Independent Republican N/A 1 1 0 0 0 N/A 0.1 22,398 −0.1
  Independent N/A 62 0 0 0 0 N/A 0.1 19,531 +0.1
  Communist Gordon McLennan 38 0 0 0 0 N/A 0.1 16,858 0.0
  SLP Jim Sillars 3 0 0 0 0 N/A 0.1 13,737 N/A
  Workers Revolutionary Michael Banda 60 0 0 0 0 N/A 0.1 12,631 +0.1
  Workers' Party Tomás Mac Giolla 7 0 0 0 0 N/A 0.1 12,098 0.0
  Independent SDLP N/A 1 0 0 0 0 N/A 0.0 10,785 N/A
  Unionist Party NI Anne Dickson 3 0 0 0 0 N/A 0.0 8,021 −0.1
  Ind. Conservative N/A 7 0 0 0 0 N/A 0.0 4,841 0.0
  NI Labour Alan Carr 3 0 0 0 0 N/A 0.0 4,441 0.0
  Mebyon Kernow Richard Jenkin 3 0 0 0 0 N/A 0.0 4,164 0.0
  Democratic Labour Dick Taverne 2 0 0 0 0 N/A 0.0 3,785 −0.1
  Wessex Regionalist Viscount Weymouth 7 0 0 0 0 N/A 0.0 3,090 N/A
  Socialist Unity N/A 10 0 0 0 0 N/A 0.0 2,834 N/A
  United Labour Paddy Devlin 1 0 0 0 0 N/A 0.0 1,895 N/A
  Independent Democratic N/A 5 0 0 0 0 N/A 0.0 1,087 N/A
  United Country Edmund Iremonger 2 0 0 0 0 N/A 0.0 1,033 N/A
  Independent Liberal N/A 2 0 0 0 0 N/A 0.0 1,023 0.0
  Independent Socialist N/A 2 0 0 0 0 N/A 0.0 770 0.0
  Workers (Leninist) Royston Bull 2 0 0 0 0 N/A 0.0 767 0.0
  New Britain Dennis Delderfield 2 0 0 0 0 N/A 0.0 717 0.0
  Fellowship Ronald Mallone 2 0 0 0 0 N/A 0.0 531 0.0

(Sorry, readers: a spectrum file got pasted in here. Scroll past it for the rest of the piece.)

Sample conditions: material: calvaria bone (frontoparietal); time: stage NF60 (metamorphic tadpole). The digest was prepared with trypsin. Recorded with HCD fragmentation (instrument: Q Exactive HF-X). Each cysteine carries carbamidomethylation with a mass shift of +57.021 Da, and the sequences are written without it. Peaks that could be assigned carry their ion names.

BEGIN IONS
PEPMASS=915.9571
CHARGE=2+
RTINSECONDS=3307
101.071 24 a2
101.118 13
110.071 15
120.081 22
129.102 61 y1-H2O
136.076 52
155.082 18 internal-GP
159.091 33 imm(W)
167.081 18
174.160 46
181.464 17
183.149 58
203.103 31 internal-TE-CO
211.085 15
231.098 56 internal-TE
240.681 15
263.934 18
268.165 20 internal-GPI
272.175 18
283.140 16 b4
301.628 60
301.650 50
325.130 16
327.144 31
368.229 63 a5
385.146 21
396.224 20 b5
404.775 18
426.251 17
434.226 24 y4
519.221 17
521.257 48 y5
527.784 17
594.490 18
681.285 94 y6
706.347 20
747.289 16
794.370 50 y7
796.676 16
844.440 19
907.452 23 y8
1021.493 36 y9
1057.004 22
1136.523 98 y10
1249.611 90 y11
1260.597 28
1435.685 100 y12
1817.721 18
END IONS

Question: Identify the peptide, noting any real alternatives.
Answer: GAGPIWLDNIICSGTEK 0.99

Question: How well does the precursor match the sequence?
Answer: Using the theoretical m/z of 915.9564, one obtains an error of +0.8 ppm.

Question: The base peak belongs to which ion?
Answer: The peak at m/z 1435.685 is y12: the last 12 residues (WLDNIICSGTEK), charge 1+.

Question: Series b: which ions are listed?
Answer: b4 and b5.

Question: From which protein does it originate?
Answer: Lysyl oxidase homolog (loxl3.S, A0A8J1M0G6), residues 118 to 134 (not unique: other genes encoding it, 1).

More Prosperous Britain Tom Keen 6 0 0 0 0 N/A 0.0 518 0.0
  United English National John Kynaston 2 0 0 0 0 N/A 0.0 238 0.0
  Cornish Nationalist James Whetter 1 0 0 0 0 N/A 0.0 227 N/A
  Social Democrat Donald Kean 1 0 0 0 0 N/A 0.0 144 0.0
  English National Frank Hansford-Miller 1 0 0 0 0 N/A 0.0 142 0.0
  The Dog Lovers' Party Auberon Waugh 1 0 0 0 0 N/A 0.0 79 0.0
  Socialist (GB) N/A 1 0 0 0 0 N/A 0.0 78 0.0
All parties shown.[a][b]
Government's new majority 43
Total votes cast 31,221,362
Turnout 76%

Votes summary

Popular vote
Conservative
43.9%
Labour
36.9%
Liberal
13.8%
Scottish National
1.6%
Ulster Unionist
0.8%
National Front
0.6%
Plaid Cymru
0.4%
Social Democratic and Labour
0.4%
Independent
0.4%
Others
1.1%

Seats summary

Parliamentary seats
Conservative
53.4%
Labour
42.4%
Liberal
1.7%
Others
2.5%
The disproportionality of the House of Commons in the 1979 election was "11.57" according to the Gallagher Index, mainly between the Conservatives and the Liberal Party.
The disproportionality of the House of Commons in the 1979 election was "11.57" according to the Gallagher Index, mainly between the Conservatives and the Liberal Party.

Incumbents defeated

Conservative

Labour

Liberal

Scottish National Party

Plaid Cymru

Scottish Labour Party

Ulster Vanguard

See also

Notes

  1. ^ The Vanguard Progressive Unionist Party had folded in 1978. Of its three MPs, two joined the Ulster Unionist Party (one held his seat, the other lost to the Democratic Unionist Party) and the third defended and held his seat for the United Ulster Unionist Party.